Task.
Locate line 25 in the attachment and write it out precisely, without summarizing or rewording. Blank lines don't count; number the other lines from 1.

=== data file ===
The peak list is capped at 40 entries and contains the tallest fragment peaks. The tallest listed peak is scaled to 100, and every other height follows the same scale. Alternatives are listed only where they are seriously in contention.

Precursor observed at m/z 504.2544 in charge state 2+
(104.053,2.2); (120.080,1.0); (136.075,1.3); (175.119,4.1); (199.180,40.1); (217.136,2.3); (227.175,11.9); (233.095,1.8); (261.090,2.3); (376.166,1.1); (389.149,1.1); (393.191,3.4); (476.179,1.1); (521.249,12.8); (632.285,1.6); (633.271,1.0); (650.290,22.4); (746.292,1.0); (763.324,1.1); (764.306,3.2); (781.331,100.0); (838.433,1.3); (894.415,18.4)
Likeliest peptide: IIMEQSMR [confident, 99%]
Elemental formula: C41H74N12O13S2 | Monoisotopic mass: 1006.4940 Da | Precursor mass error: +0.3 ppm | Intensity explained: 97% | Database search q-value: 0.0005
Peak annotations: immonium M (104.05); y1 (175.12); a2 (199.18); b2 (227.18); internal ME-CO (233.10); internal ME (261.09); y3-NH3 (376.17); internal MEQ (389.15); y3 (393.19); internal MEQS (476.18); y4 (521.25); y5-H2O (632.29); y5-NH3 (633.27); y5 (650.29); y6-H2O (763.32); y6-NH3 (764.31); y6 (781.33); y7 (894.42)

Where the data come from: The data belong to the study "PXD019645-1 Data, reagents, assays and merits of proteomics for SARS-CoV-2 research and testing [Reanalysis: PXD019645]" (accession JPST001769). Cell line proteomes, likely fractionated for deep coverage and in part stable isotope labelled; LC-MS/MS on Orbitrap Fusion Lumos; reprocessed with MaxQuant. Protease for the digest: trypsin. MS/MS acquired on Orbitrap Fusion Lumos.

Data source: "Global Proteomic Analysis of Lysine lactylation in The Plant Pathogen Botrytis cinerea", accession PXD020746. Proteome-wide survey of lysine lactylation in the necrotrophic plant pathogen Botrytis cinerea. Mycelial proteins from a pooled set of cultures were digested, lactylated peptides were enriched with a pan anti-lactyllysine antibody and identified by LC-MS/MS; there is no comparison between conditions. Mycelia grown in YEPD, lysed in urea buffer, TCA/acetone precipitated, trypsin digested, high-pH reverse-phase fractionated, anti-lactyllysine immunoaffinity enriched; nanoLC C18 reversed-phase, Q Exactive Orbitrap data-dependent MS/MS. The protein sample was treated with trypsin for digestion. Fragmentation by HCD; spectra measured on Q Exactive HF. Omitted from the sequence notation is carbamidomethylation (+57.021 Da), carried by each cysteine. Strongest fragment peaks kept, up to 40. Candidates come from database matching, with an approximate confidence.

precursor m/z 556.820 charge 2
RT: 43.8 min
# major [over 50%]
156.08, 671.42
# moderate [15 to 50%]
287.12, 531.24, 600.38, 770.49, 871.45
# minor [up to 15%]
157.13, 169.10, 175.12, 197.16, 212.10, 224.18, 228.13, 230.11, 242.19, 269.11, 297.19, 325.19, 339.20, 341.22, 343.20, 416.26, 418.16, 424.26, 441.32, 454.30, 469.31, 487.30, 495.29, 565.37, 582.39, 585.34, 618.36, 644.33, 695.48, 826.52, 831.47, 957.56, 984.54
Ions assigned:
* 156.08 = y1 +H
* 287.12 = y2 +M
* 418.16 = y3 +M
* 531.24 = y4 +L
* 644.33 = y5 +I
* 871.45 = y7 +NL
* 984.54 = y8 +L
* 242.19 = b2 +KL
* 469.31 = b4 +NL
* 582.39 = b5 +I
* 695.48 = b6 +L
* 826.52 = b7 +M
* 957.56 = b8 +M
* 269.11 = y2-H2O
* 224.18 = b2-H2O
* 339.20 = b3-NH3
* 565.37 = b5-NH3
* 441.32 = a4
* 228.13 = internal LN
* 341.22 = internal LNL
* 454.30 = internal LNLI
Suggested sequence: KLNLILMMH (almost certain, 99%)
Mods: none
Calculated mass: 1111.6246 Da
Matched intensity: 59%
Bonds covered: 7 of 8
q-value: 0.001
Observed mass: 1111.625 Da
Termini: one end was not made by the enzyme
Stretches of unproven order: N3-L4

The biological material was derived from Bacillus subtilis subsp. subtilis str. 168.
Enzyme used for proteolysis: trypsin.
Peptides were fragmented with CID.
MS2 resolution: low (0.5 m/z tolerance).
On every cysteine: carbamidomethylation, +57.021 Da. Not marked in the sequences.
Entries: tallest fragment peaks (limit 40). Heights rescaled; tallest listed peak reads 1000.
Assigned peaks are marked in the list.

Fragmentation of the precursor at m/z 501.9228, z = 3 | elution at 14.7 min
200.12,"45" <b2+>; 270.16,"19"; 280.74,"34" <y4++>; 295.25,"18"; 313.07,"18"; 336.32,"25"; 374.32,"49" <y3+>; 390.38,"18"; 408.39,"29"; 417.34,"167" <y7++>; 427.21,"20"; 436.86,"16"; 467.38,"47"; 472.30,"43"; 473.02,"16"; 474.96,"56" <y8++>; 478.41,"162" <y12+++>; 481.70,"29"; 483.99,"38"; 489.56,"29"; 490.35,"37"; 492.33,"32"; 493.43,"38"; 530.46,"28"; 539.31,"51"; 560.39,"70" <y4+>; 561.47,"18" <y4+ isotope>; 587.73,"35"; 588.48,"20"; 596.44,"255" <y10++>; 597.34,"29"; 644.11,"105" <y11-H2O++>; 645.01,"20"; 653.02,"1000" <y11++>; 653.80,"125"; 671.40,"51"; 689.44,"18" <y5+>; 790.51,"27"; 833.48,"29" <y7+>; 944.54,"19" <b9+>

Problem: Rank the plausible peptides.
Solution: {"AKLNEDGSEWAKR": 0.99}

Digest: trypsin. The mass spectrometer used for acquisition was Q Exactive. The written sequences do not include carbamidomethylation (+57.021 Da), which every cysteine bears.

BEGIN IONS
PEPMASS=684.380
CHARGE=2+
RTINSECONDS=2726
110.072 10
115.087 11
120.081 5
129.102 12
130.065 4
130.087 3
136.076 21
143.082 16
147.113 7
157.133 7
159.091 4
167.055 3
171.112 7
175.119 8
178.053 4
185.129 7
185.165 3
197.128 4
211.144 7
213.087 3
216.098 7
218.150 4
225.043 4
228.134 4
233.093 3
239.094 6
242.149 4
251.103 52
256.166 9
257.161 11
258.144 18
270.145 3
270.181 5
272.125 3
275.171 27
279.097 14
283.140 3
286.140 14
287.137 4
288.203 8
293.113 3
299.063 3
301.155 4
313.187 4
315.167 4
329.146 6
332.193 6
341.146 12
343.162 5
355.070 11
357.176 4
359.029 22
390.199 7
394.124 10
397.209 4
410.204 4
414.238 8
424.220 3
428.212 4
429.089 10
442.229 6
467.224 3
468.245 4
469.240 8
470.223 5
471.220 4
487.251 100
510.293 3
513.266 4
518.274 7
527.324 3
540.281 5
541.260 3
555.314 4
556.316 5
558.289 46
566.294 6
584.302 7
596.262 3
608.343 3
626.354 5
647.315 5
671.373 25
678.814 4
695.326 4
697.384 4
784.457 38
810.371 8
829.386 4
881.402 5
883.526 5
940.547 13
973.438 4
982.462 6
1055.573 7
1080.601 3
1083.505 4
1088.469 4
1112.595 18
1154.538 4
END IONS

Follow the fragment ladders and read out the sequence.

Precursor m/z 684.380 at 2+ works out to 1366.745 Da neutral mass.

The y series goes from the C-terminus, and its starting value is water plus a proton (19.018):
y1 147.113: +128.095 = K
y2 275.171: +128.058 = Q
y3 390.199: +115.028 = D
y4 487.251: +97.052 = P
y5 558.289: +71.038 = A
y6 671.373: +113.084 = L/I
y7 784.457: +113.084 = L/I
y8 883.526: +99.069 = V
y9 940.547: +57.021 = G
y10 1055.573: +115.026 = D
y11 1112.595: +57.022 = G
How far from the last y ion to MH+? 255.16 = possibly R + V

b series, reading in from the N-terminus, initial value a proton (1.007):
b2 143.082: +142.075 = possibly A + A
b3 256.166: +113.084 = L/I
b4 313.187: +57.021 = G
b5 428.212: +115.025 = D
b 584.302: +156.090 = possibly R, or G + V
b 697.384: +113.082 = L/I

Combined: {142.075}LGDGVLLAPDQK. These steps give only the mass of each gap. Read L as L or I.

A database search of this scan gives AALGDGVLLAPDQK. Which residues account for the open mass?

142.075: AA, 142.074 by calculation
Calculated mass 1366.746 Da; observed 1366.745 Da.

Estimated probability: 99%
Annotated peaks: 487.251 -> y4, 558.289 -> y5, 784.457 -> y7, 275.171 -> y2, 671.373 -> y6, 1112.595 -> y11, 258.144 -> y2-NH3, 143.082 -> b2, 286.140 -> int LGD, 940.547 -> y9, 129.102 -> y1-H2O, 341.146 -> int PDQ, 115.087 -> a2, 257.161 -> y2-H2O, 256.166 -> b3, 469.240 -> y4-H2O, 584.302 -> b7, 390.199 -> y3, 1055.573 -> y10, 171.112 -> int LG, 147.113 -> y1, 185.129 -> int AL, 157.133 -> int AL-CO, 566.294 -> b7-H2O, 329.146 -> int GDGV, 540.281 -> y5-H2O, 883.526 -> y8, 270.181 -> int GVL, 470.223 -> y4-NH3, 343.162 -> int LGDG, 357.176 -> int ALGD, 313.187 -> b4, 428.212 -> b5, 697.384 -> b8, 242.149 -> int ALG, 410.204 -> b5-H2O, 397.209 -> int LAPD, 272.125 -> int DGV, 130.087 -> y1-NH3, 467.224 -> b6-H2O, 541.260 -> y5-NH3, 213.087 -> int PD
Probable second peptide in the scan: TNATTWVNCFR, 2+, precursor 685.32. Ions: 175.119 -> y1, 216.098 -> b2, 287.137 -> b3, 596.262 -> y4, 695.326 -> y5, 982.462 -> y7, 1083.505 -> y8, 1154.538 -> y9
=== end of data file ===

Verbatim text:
* 242.19 = b2 +KL